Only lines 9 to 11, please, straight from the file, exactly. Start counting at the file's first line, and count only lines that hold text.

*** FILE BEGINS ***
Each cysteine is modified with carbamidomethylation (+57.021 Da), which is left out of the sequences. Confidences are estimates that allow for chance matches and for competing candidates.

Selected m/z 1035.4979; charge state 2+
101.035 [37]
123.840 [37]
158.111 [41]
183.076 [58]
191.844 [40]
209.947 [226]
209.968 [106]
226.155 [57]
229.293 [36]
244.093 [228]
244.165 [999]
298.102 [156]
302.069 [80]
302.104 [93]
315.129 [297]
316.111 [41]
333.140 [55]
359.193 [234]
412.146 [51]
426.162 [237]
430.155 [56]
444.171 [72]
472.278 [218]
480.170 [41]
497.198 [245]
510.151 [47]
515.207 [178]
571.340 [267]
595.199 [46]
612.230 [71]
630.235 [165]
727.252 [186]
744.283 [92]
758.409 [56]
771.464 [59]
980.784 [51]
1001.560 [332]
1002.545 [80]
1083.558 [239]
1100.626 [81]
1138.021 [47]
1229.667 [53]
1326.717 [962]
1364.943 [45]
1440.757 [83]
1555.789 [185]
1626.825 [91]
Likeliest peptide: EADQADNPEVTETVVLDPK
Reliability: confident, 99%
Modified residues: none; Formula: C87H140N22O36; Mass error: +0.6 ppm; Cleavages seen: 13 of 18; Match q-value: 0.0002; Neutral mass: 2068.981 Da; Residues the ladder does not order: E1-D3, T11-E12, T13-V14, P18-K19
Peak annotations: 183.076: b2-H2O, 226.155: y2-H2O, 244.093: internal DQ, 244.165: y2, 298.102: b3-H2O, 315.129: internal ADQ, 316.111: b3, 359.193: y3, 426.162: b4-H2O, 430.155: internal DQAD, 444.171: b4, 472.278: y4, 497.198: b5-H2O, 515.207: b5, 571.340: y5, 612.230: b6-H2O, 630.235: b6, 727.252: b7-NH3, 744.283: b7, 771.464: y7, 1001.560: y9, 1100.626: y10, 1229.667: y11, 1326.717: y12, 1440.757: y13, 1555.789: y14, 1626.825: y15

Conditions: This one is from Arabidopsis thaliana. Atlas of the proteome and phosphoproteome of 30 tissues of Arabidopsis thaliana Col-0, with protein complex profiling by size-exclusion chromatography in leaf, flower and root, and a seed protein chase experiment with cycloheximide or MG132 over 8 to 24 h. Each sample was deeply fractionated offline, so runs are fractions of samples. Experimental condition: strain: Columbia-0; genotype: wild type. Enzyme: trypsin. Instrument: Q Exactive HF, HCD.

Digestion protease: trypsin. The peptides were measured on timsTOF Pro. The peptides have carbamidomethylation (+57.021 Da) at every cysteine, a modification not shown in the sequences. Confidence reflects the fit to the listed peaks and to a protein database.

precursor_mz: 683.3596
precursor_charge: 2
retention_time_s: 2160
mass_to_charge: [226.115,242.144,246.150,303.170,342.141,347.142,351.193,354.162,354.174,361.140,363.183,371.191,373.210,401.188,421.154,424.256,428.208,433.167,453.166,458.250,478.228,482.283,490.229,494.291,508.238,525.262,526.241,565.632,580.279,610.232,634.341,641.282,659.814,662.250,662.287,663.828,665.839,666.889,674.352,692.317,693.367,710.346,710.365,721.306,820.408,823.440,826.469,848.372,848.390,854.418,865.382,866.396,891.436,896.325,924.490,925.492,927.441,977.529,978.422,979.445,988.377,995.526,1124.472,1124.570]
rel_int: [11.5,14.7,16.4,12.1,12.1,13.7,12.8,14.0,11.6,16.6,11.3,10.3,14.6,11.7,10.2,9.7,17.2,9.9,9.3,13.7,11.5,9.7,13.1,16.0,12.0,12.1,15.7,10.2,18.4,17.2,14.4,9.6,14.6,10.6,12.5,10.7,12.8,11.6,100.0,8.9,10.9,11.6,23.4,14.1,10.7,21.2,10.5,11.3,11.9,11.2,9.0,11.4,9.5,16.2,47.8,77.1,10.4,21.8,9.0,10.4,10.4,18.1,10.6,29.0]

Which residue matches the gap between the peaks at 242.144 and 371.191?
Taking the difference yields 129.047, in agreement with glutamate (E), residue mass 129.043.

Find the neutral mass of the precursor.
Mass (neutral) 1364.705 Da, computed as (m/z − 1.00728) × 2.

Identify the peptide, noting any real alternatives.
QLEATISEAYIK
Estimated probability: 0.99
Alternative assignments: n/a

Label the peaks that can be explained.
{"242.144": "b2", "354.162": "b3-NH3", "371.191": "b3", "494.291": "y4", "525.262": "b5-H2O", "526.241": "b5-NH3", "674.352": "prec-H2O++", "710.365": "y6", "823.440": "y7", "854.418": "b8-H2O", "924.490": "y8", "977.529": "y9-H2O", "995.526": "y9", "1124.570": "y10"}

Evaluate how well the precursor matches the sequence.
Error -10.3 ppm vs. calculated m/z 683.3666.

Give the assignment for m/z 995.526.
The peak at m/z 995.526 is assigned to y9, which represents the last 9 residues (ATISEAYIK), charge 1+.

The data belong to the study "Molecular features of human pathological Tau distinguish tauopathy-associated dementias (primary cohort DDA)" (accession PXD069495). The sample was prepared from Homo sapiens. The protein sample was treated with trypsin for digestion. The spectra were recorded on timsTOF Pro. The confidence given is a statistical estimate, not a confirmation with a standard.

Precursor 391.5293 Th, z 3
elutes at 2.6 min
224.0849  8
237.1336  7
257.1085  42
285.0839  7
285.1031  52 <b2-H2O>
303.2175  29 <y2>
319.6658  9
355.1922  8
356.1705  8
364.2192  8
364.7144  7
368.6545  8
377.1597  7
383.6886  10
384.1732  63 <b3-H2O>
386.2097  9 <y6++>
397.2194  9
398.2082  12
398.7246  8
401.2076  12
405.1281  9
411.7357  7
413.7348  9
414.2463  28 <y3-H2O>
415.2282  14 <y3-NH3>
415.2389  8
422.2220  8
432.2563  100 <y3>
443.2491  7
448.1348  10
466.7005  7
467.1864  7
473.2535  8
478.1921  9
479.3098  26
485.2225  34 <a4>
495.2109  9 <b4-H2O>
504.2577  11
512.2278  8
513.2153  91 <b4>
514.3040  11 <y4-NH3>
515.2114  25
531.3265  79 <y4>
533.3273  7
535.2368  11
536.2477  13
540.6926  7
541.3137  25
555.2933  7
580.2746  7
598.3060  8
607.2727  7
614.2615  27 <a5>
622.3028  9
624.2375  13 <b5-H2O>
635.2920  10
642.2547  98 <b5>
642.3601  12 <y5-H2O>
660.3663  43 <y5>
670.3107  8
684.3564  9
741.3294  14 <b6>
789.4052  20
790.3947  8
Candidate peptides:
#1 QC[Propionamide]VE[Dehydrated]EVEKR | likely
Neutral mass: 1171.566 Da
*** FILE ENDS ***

209.968 [106]
226.155 [57]
229.293 [36]